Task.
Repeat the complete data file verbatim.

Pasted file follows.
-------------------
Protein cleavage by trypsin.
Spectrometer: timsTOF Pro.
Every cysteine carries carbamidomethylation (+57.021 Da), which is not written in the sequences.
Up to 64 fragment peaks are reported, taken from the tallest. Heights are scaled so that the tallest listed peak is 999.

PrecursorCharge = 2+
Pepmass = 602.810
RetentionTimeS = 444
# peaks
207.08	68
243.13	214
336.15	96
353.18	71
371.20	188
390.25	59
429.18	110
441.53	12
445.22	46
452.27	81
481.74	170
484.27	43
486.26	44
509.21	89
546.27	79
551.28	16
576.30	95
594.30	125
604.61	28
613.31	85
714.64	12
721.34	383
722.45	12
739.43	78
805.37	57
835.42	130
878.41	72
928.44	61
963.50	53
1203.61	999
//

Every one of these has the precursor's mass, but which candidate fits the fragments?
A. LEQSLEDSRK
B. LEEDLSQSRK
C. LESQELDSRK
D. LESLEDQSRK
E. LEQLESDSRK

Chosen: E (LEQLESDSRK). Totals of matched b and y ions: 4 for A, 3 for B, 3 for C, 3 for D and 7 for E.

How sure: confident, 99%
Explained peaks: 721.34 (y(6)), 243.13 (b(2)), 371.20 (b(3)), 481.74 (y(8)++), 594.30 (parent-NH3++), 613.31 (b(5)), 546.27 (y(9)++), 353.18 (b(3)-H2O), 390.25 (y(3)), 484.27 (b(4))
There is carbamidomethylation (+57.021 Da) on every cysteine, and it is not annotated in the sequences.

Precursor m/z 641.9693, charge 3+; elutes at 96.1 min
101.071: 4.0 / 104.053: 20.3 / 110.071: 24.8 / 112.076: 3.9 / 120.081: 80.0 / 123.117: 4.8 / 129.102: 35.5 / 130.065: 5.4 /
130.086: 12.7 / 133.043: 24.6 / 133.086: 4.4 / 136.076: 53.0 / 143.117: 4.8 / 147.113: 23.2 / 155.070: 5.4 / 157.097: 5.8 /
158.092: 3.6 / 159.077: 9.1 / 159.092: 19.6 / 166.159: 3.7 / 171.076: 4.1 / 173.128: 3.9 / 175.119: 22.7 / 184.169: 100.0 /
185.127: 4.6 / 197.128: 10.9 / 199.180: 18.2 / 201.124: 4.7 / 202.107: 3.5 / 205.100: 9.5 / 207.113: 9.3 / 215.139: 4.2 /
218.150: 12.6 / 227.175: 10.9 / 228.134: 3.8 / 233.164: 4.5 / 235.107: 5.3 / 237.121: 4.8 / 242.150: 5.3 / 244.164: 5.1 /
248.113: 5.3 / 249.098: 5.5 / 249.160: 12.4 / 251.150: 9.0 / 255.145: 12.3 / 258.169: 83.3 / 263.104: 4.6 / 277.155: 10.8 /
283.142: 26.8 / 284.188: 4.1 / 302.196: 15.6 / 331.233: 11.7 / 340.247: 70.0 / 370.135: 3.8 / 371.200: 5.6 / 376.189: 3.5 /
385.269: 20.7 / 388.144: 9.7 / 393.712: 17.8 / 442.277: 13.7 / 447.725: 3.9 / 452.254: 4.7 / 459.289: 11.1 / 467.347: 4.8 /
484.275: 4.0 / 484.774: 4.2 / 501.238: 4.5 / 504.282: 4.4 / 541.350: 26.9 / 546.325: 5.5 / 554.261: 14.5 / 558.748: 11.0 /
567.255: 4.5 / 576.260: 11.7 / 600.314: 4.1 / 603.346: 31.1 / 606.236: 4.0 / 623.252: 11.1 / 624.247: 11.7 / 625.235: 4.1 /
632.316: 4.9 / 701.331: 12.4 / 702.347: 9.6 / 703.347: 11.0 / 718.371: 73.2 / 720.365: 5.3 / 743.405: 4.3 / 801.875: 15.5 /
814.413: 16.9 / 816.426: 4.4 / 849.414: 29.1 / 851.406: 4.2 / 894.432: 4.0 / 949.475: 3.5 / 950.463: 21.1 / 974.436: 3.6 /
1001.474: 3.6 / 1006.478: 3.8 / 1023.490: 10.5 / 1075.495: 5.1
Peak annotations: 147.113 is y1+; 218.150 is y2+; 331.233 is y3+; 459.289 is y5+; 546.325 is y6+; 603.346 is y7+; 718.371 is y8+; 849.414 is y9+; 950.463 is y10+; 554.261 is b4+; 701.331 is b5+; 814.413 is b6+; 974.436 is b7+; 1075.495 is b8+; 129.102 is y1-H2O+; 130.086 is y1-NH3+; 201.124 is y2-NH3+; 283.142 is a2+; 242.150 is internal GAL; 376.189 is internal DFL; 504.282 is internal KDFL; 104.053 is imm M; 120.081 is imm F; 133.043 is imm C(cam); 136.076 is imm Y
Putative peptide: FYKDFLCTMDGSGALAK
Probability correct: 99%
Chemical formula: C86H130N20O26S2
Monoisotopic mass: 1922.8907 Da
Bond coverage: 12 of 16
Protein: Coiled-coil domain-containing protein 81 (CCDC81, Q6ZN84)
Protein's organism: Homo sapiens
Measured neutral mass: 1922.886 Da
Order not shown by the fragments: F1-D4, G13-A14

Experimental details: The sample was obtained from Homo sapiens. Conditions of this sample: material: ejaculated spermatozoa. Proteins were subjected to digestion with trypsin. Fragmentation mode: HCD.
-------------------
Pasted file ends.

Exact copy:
Protein cleavage by trypsin.
Spectrometer: timsTOF Pro.
Every cysteine carries carbamidomethylation (+57.021 Da), which is not written in the sequences.
Up to 64 fragment peaks are reported, taken from the tallest. Heights are scaled so that the tallest listed peak is 999.

PrecursorCharge = 2+
Pepmass = 602.810
RetentionTimeS = 444
# peaks
207.08	68
243.13	214
336.15	96
353.18	71
371.20	188
390.25	59
429.18	110
441.53	12
445.22	46
452.27	81
481.74	170
484.27	43
486.26	44
509.21	89
546.27	79
551.28	16
576.30	95
594.30	125
604.61	28
613.31	85
714.64	12
721.34	383
722.45	12
739.43	78
805.37	57
835.42	130
878.41	72
928.44	61
963.50	53
1203.61	999
//

Every one of these has the precursor's mass, but which candidate fits the fragments?
A. LEQSLEDSRK
B. LEEDLSQSRK
C. LESQELDSRK
D. LESLEDQSRK
E. LEQLESDSRK

Chosen: E (LEQLESDSRK). Totals of matched b and y ions: 4 for A, 3 for B, 3 for C, 3 for D and 7 for E.

How sure: confident, 99%
Explained peaks: 721.34 (y(6)), 243.13 (b(2)), 371.20 (b(3)), 481.74 (y(8)++), 594.30 (parent-NH3++), 613.31 (b(5)), 546.27 (y(9)++), 353.18 (b(3)-H2O), 390.25 (y(3)), 484.27 (b(4))
There is carbamidomethylation (+57.021 Da) on every cysteine, and it is not annotated in the sequences.

Precursor m/z 641.9693, charge 3+; elutes at 96.1 min
101.071: 4.0 / 104.053: 20.3 / 110.071: 24.8 / 112.076: 3.9 / 120.081: 80.0 / 123.117: 4.8 / 129.102: 35.5 / 130.065: 5.4 /
130.086: 12.7 / 133.043: 24.6 / 133.086: 4.4 / 136.076: 53.0 / 143.117: 4.8 / 147.113: 23.2 / 155.070: 5.4 / 157.097: 5.8 /
158.092: 3.6 / 159.077: 9.1 / 159.092: 19.6 / 166.159: 3.7 / 171.076: 4.1 / 173.128: 3.9 / 175.119: 22.7 / 184.169: 100.0 /
185.127: 4.6 / 197.128: 10.9 / 199.180: 18.2 / 201.124: 4.7 / 202.107: 3.5 / 205.100: 9.5 / 207.113: 9.3 / 215.139: 4.2 /
218.150: 12.6 / 227.175: 10.9 / 228.134: 3.8 / 233.164: 4.5 / 235.107: 5.3 / 237.121: 4.8 / 242.150: 5.3 / 244.164: 5.1 /
248.113: 5.3 / 249.098: 5.5 / 249.160: 12.4 / 251.150: 9.0 / 255.145: 12.3 / 258.169: 83.3 / 263.104: 4.6 / 277.155: 10.8 /
283.142: 26.8 / 284.188: 4.1 / 302.196: 15.6 / 331.233: 11.7 / 340.247: 70.0 / 370.135: 3.8 / 371.200: 5.6 / 376.189: 3.5 /
385.269: 20.7 / 388.144: 9.7 / 393.712: 17.8 / 442.277: 13.7 / 447.725: 3.9 / 452.254: 4.7 / 459.289: 11.1 / 467.347: 4.8 /
484.275: 4.0 / 484.774: 4.2 / 501.238: 4.5 / 504.282: 4.4 / 541.350: 26.9 / 546.325: 5.5 / 554.261: 14.5 / 558.748: 11.0 /
567.255: 4.5 / 576.260: 11.7 / 600.314: 4.1 / 603.346: 31.1 / 606.236: 4.0 / 623.252: 11.1 / 624.247: 11.7 / 625.235: 4.1 /
632.316: 4.9 / 701.331: 12.4 / 702.347: 9.6 / 703.347: 11.0 / 718.371: 73.2 / 720.365: 5.3 / 743.405: 4.3 / 801.875: 15.5 /
814.413: 16.9 / 816.426: 4.4 / 849.414: 29.1 / 851.406: 4.2 / 894.432: 4.0 / 949.475: 3.5 / 950.463: 21.1 / 974.436: 3.6 /
1001.474: 3.6 / 1006.478: 3.8 / 1023.490: 10.5 / 1075.495: 5.1
Peak annotations: 147.113 is y1+; 218.150 is y2+; 331.233 is y3+; 459.289 is y5+; 546.325 is y6+; 603.346 is y7+; 718.371 is y8+; 849.414 is y9+; 950.463 is y10+; 554.261 is b4+; 701.331 is b5+; 814.413 is b6+; 974.436 is b7+; 1075.495 is b8+; 129.102 is y1-H2O+; 130.086 is y1-NH3+; 201.124 is y2-NH3+; 283.142 is a2+; 242.150 is internal GAL; 376.189 is internal DFL; 504.282 is internal KDFL; 104.053 is imm M; 120.081 is imm F; 133.043 is imm C(cam); 136.076 is imm Y
Putative peptide: FYKDFLCTMDGSGALAK
Probability correct: 99%
Chemical formula: C86H130N20O26S2
Monoisotopic mass: 1922.8907 Da
Bond coverage: 12 of 16
Protein: Coiled-coil domain-containing protein 81 (CCDC81, Q6ZN84)
Protein's organism: Homo sapiens
Measured neutral mass: 1922.886 Da
Order not shown by the fragments: F1-D4, G13-A14

Experimental details: The sample was obtained from Homo sapiens. Conditions of this sample: material: ejaculated spermatozoa. Proteins were subjected to digestion with trypsin. Fragmentation mode: HCD.